That and other tactics have allowed spammers to circumvent many technical measures taken by network operators to thwart them, and they have all but ignored federal and state laws that prohibit their activities.
Mark Sunner, chief technology officer of MessageLabs Inc., an anti-spam software company, said that the use of multiple zombies on the networks of large Internet service providers allows spammers to spread out the amount of mail sent by any one computer, helping them to fly under the radar of ISP limits.
Some ISPs have been able to make dents in the amount of spam reaching the inboxes of computer users, but spam traffic over the Internet continues to rise and to exact steep costs on network operators, businesses and consumers.
In a study released yesterday, market research firm Rockbridge Associates Inc. and the Center for Excellence in Service at the University of Maryland Robert H. Smith School of Business estimated that deleting spam alone costs nearly $22 billion a year in lost productivity. The study, based on a survey of 1,000 adults, said the 78 percent who said they receive spam spend an average of three minutes deleting it each day they check their e-mail.
What alarms Linford and others about the latest spam offensive is that it strikes at the heart of the blacklist system, a baseline of defense for virtually all network operators. E-mail filters help to segregate good e-mail from bad, but blacklists that identify the Internet addresses of spamming machines keep large amounts of spam off networks and force spammers to find new launchpads.
Linford said that in addition to imposing more aggressive limits on mail sent from individual machines, ISPs should do more to authenticate the mail they pass on through their own computers.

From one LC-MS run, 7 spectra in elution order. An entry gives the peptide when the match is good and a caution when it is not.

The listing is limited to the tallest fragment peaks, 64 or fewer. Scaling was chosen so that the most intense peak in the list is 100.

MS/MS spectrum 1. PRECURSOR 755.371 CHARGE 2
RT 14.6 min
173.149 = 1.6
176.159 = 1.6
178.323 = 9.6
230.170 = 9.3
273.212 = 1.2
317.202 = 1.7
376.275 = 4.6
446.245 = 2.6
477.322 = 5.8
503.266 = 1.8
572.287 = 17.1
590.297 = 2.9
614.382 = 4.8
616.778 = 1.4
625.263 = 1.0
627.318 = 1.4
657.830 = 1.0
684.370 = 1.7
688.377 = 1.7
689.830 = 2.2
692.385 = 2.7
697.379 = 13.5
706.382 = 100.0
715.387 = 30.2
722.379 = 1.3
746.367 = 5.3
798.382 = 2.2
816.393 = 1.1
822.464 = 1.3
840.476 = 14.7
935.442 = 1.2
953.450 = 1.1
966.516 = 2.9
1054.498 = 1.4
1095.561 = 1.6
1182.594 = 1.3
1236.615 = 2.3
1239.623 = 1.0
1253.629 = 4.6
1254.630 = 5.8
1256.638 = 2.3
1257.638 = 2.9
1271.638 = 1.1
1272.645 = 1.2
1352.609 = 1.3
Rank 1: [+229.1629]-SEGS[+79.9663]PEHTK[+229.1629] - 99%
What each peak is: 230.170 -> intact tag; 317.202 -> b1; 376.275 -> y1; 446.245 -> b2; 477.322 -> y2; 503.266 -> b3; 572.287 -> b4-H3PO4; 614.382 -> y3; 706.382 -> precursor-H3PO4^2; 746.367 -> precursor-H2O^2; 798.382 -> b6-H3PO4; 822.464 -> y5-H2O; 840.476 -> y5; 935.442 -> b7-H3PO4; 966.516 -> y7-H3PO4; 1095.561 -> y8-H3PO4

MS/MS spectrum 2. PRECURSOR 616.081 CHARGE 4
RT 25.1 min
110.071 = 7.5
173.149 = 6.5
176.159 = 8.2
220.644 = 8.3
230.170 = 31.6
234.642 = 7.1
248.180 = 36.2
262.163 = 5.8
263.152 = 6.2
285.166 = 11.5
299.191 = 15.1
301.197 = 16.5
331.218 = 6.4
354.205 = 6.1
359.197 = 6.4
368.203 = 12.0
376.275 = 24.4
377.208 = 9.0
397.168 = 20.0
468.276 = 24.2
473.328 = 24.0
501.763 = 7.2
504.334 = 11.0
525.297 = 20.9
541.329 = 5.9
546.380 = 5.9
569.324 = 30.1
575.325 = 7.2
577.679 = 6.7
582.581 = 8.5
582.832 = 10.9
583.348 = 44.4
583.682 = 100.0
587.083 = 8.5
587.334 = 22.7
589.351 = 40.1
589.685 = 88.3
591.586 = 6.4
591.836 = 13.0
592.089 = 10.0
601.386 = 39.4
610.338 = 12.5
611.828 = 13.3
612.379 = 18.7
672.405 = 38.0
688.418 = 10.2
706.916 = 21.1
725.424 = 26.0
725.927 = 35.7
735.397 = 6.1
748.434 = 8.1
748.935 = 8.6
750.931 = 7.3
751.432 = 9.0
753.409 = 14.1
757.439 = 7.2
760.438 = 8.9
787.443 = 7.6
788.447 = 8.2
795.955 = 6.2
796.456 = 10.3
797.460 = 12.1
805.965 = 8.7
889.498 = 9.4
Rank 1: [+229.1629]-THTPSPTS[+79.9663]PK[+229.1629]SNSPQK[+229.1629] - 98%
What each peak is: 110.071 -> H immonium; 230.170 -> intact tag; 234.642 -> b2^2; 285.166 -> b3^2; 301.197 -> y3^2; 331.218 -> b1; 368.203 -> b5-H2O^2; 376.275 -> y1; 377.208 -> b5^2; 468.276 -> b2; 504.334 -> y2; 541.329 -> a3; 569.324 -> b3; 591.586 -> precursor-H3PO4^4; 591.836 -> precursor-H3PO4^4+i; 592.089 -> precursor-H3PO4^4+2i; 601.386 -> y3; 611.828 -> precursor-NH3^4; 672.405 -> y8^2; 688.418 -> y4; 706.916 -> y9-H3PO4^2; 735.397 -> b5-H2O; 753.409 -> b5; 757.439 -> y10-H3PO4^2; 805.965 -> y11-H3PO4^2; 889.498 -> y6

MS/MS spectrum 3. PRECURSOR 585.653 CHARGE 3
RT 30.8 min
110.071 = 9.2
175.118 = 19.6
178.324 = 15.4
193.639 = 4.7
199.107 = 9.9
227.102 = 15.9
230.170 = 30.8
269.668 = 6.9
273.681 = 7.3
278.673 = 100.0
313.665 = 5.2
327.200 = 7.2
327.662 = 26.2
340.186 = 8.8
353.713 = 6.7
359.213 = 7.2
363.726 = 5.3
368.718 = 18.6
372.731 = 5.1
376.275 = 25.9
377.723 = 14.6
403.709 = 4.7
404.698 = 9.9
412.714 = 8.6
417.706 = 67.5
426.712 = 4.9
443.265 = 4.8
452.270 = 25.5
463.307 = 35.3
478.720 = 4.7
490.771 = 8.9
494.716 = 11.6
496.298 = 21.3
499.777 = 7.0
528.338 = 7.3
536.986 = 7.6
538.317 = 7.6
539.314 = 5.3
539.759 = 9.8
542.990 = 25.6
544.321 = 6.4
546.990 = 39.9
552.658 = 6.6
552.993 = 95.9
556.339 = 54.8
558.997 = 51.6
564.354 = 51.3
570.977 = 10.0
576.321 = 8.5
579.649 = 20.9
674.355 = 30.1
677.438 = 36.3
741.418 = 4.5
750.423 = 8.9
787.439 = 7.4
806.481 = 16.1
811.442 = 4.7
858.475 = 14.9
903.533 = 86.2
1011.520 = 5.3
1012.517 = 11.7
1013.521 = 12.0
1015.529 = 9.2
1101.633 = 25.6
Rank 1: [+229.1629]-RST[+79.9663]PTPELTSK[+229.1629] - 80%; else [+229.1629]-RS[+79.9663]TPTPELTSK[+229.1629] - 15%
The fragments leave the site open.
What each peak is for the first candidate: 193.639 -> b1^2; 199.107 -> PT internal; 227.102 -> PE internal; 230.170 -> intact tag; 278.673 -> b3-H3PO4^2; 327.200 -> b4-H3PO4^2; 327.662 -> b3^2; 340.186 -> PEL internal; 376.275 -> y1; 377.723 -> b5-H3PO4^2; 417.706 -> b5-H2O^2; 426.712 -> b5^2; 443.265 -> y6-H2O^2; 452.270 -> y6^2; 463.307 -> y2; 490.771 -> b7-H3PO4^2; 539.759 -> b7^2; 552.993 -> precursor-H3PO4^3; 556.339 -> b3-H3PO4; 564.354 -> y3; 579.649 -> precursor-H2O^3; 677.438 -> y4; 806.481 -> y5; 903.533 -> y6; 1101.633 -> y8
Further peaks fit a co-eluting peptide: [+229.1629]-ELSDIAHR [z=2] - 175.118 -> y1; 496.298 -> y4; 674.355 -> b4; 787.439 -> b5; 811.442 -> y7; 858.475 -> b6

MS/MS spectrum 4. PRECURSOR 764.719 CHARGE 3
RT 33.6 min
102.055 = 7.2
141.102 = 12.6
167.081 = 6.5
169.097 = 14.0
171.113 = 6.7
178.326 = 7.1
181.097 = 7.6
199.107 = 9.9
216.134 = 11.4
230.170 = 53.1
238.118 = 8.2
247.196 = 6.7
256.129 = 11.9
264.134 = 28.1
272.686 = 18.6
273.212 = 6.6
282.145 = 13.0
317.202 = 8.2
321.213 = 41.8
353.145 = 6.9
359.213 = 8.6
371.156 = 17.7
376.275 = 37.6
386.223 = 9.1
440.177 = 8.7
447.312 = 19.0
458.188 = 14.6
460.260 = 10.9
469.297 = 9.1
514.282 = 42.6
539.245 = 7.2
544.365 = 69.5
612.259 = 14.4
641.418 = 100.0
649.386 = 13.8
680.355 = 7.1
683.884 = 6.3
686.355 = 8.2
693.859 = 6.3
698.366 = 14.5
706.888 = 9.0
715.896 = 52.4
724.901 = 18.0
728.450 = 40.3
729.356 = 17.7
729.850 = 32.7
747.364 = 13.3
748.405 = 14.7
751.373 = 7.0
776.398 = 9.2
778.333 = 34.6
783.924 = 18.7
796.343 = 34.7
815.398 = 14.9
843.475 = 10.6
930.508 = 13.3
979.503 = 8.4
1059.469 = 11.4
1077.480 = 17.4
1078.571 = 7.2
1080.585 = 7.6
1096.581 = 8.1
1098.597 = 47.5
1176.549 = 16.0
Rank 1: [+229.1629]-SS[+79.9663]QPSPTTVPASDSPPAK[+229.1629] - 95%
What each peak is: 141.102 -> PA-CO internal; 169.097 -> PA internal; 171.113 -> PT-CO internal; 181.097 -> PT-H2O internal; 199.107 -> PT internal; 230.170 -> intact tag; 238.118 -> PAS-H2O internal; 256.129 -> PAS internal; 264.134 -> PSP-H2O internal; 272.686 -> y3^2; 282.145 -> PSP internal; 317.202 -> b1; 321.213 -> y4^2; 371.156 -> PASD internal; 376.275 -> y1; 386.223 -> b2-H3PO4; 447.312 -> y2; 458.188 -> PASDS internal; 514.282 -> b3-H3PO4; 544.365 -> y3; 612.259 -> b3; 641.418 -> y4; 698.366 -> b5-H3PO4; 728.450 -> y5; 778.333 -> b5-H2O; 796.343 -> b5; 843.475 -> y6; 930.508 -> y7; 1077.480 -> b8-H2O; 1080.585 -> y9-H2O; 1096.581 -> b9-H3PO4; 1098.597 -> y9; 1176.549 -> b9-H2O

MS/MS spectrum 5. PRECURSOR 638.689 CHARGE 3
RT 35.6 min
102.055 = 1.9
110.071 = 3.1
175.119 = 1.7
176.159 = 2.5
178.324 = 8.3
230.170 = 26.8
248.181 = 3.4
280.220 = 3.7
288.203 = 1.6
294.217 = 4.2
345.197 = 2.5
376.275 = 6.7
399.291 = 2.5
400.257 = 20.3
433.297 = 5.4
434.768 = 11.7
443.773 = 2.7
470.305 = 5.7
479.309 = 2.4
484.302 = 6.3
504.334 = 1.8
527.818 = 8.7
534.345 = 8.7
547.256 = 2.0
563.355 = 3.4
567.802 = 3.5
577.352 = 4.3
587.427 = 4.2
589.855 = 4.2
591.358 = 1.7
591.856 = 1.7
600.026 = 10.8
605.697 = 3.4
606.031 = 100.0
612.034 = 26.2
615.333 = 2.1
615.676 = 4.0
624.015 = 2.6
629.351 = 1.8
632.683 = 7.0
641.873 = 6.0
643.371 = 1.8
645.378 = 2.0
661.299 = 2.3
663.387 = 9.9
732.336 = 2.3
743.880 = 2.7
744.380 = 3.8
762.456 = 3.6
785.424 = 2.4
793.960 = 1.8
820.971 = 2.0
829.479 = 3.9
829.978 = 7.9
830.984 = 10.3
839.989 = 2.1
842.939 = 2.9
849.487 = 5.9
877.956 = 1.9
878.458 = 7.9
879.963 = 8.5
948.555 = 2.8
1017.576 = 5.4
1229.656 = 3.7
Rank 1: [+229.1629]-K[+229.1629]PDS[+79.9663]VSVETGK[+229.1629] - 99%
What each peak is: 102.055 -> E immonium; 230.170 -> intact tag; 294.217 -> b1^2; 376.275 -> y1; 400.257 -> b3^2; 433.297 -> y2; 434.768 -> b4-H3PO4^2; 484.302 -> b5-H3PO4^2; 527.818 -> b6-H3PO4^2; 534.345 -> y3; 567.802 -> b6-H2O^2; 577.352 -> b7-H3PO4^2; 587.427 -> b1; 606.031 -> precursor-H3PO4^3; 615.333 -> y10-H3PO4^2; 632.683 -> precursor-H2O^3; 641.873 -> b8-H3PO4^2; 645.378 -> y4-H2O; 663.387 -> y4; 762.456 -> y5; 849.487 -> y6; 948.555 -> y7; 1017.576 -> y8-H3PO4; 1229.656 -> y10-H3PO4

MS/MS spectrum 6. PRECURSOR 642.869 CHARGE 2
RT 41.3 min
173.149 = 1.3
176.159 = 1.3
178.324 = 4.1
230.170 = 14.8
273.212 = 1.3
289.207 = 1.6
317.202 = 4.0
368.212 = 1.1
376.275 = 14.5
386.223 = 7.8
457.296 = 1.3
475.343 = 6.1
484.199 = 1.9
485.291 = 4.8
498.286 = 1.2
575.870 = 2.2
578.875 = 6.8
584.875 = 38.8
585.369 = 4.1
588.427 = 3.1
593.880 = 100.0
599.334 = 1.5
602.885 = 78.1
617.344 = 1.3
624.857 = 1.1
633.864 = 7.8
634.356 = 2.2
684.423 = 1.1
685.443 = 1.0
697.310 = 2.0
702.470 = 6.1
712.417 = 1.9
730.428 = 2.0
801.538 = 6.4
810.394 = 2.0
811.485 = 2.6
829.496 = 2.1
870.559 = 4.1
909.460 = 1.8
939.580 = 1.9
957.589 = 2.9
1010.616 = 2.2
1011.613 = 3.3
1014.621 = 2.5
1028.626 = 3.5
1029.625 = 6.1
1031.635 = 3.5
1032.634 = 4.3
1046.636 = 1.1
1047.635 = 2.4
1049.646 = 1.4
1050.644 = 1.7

He said many U.S. ISPs have not improved their anti-spam enforcement.
For example, he said, the spammers' latest trick is contained in software called Send-Safe.
According to Internet registration records, the site is registered to a Florida company and is hosted on the Web by UUNet Technologies, a division of MCI Inc.
Linford said his group has repeatedly asked MCI to remove the Send-Safe site, arguing that the software is a prime spamming tool, developed by a notorious spammer.
Timothy Vogel, who heads MCI's legal team for technology issues, said that UUNet does not host the site but instead leases the Internet address to a company that in turn hosts Send-Safe's Web site.
More important, he said, MCI does not want to censor Internet content. If MCI had evidence that the Send-Safe company was spamming, that would violate MCI policy.
But merely advertising its product is a form of speech that should not be censored, Vogel said.